2023 budget projections reflect impending cuts

Impact less severe than originally anticipated

Katherine Camarata, Scene Editor

The 2023 budget projections reflect decreases in Non-Tenured Track (NTT) faculty salary from previous years across all departments, with the Colleges of Education and Professional Studies, Arts and Humanities and Business facing the greatest losses. 

In contrast with the initial budget projections that sparked concern (see Fall enrollment projections spark concerns over NTT faculty job security”), the decreases have lessened over the past month. 

The College of Education and Professional Studies went from a $1.4 million decrease to a $1.1 million decrease, the College of Arts and Humanities went from a $990,668 decrease to a $779,479 decrease, the College of the Sciences went from a $736,704 decrease to a $417,756 decrease and the College of Business went from a $647,235 decrease to a $523,949 decrease. 

While the most recent budget projections show less loss than before, they still signify a decrease that will impact each college.

According to Vice President of Financial Affairs Joel Klucking, the impact of the cuts will vary greatly from department to department. He said departments that teach more general education courses were initially impacted, because the pandemic caused first year classes to be smaller over the last couple years.

“Now we’re seeing some of those smaller classes roll through, and they’re starting to get into their 300 and 400 level classes, and that’s having a bigger impact on the departments that really don’t participate in general education courses,” Klucking said. “There are lots of varying levels and ratios of tenured to non-tenured faculty, so this process could be felt much differently based on what your population looks like from a faculty perspective.”

While preparations are being made for some amount of fall cuts, the final numbers won’t be solidified until October, according to Klucking. He said the budget is determined half by money granted to CWU from the state government, and half by tuition and fee revenue.

“The state number is pretty well known, they do a two-year budget and we are heading into the second year,” Klucking said. “The big question is how much tuition and fee revenue are we going to get, and that’s entirely dependent on how many students we enroll. We really don’t find out for sure until the fall.”

Klucking said the budget situation could have been significantly worse and is staying optimistic. 

“I think it’s good that the university is scaling its operations to the number of students that we have,” Klucking said. “I’m actually quite happy with where we ended up. We increased our enrollment projection a few weeks ago, and that took quite a bit of pressure off the colleges as far as looking at what their schedule is going to look like.”

Concerns were previously expressed across multiple departments by department chairs, faculty senate members, administrative staff and NTT faculty members about the handling of potential budget cuts, the job security of NTT faculty and the best course of action (see “Fall enrollment projections spark concerns over NTT faculty job security”)

A letter was drafted by members of the Faculty Senate, Academic Department Chairs Organization (ADCO) and the Budget Planning Committee expressing these concerns to President James Wohlpart’s administration and the union.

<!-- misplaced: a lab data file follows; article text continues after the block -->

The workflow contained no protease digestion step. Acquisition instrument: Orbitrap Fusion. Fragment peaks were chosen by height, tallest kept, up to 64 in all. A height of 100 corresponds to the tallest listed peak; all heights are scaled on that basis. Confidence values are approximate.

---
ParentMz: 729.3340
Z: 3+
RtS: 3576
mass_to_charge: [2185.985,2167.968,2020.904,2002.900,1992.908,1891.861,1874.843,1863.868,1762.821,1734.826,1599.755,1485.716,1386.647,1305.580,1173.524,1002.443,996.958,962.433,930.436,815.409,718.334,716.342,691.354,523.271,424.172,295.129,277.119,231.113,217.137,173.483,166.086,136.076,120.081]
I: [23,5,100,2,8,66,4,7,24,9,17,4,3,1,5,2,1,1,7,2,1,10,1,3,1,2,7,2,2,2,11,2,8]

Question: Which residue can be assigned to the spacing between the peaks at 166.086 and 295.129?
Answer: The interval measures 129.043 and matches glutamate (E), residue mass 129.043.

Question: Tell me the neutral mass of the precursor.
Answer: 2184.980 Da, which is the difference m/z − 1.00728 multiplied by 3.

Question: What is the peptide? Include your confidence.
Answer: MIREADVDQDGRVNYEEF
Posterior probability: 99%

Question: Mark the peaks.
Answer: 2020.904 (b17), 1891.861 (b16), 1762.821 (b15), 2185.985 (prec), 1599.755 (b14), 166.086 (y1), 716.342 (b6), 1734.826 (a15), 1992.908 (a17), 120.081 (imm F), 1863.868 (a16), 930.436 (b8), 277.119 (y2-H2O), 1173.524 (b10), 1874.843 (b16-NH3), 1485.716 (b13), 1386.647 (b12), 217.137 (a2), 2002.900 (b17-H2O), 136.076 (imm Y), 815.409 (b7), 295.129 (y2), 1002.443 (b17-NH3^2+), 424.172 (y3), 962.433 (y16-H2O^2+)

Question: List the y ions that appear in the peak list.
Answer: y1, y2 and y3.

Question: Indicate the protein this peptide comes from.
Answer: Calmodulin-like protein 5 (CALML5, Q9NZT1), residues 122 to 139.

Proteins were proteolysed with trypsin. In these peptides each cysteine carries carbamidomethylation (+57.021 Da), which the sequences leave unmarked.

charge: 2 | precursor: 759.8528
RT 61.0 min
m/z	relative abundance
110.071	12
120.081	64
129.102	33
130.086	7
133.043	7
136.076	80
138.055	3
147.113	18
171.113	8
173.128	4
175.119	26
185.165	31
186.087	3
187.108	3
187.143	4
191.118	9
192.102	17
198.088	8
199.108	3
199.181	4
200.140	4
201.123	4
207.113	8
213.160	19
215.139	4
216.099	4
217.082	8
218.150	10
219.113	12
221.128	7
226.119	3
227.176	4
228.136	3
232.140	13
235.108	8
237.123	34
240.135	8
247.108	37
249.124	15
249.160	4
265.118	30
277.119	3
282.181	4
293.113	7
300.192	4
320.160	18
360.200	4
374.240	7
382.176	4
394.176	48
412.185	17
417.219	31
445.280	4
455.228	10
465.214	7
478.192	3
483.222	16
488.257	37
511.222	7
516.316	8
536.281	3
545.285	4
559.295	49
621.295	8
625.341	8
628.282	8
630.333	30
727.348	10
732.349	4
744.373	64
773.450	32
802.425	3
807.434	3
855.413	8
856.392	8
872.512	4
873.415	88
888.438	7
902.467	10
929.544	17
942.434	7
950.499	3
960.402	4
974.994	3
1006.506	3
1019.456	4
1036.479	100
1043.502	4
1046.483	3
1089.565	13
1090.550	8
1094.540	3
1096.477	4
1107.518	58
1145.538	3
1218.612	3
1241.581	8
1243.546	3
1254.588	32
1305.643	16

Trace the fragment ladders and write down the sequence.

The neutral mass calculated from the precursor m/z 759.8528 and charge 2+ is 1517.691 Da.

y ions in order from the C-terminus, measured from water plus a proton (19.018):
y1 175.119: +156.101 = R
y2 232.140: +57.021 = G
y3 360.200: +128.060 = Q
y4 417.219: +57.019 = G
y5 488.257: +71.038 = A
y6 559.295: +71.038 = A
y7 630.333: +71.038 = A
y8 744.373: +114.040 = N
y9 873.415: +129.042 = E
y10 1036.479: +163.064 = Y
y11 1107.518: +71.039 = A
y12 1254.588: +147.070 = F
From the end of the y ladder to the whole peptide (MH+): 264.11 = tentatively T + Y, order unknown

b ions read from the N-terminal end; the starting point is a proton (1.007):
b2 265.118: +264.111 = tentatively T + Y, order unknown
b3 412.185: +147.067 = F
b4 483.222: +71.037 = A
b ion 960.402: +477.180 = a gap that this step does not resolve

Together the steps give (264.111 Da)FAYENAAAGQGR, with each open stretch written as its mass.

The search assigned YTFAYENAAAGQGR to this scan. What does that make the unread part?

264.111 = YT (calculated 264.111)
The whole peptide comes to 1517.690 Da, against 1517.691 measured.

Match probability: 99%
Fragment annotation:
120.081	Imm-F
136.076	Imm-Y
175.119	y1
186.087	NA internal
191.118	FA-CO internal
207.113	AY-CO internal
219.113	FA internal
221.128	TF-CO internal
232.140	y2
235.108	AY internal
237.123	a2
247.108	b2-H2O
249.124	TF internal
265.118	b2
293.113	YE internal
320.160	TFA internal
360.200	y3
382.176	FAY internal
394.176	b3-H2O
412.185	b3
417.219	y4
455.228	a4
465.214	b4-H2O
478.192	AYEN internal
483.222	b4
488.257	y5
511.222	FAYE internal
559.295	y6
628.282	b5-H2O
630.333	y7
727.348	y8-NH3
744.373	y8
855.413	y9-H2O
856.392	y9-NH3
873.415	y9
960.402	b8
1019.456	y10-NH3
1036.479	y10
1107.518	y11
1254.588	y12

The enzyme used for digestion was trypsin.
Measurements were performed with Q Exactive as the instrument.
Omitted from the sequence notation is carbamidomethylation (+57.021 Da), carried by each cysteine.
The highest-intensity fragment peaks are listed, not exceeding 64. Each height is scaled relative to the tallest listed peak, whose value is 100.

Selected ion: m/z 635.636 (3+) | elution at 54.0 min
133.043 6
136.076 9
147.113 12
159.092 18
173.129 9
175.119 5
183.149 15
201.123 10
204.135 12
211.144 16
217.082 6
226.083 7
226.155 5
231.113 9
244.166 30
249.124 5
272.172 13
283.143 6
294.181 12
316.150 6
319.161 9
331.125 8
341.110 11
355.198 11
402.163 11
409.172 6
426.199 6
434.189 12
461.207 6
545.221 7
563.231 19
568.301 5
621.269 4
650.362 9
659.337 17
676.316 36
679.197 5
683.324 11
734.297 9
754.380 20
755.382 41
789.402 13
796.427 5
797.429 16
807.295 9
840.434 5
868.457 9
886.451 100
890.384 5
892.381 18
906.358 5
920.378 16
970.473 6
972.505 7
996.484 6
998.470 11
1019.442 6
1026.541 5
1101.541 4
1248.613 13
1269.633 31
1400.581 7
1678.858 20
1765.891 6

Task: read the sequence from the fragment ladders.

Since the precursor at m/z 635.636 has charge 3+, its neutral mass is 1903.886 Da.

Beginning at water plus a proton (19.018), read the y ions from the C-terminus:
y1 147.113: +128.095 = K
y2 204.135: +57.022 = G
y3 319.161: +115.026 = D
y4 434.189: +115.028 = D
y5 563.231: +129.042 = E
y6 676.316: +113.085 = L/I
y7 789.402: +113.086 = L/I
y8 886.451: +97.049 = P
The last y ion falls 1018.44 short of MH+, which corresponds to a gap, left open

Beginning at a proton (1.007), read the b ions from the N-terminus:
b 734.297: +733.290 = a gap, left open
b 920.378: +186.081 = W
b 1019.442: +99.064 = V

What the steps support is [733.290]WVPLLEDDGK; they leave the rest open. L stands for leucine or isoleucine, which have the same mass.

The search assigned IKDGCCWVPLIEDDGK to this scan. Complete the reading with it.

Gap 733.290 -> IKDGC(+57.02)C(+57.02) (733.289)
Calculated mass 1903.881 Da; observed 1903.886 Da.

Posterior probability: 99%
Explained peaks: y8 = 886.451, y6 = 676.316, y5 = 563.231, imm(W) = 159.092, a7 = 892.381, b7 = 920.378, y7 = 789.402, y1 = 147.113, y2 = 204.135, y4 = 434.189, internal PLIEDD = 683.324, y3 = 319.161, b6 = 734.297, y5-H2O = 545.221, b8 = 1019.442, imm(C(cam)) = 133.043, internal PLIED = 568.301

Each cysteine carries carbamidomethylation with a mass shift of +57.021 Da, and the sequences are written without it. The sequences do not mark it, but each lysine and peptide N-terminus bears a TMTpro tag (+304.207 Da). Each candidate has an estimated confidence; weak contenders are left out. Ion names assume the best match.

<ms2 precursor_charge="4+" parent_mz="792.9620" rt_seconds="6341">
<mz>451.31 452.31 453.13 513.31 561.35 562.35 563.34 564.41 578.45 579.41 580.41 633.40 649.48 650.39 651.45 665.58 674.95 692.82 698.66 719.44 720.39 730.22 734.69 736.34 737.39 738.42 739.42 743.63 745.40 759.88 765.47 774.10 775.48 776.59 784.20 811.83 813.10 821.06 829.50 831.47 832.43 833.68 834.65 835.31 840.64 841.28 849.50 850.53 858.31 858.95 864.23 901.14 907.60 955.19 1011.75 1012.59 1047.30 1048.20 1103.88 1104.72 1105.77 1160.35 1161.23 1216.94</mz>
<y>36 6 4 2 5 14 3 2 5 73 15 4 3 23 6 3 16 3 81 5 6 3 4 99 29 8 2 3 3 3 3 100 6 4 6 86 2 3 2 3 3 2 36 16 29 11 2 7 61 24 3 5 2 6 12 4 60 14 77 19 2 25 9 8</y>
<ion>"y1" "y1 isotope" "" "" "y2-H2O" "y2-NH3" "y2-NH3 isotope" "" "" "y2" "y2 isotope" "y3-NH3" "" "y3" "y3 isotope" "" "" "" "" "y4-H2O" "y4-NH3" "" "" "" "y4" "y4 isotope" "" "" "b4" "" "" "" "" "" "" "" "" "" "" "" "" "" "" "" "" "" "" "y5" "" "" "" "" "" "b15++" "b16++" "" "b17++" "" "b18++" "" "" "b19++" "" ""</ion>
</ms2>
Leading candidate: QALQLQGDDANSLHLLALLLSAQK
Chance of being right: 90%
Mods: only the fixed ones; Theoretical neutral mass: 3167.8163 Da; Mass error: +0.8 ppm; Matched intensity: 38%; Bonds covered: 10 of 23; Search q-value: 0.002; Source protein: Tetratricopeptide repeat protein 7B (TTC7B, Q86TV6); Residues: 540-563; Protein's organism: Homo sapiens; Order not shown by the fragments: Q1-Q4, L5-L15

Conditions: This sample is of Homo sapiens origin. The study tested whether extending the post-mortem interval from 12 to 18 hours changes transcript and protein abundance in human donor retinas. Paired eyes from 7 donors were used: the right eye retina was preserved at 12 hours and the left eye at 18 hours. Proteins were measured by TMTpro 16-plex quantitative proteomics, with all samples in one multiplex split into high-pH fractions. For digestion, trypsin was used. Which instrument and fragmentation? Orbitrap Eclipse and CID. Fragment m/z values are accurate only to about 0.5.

The letter states: “We are in difficult times financially, and cuts to NTTs are unavoidable. But we believe there are ways to communicate value and care to those facing the prospect of not being rehired.”

The letter mentioned the great importance of NTT faculty to CWU and the geographical isolation of Ellensburg leading many NTT faculty members to spend their whole career in this town.

The letter was sent with intent to answer the following questions: When will NTT faculty be informed of the upcoming cuts? Is there a way to provide clarity about how NTT contract decisions will be made? Will NTT faculty who are laid off be rehired if enrollment increases?  What resources are available for NTT faculty facing job loss?

With the seemingly inevitable cuts looming, NTT faculty member and executive board member of the Faculty Senate David Douglas said he is cautiously optimistic after presenting the letter.

“After the reading of the open letter to administration and to the union, the result of that is encouraging because the president did respond and he has met with the signers of those letters, and there is going to be continued conversation about the issues that were brought up,” Douglas said.

Douglas said faculty members have tried sending letters like this in the past that were not met with the same response and action as they are receiving from Wohlpart now. 

The history is that we’ve written these types of letters in the past and we’ve asked for more clarity … and in past administrations, we’d been told it was going to happen and it didn’t really happen,” Douglas said. “With the president’s response being pretty immediate with some action behind it, I think this one maybe is going to have some positive effect.”

Klucking said he appreciates Wohlpart’s engagement throughout the entire process.

“The engagement from early on once we realized we had a potential problem, and bringing our governance systems and faculty leadership into the conversation, has been very helpful and different than what we’ve done in the past,” Klucking said.

Wohlpart declined to comment until a later time when the plans have become more solidified.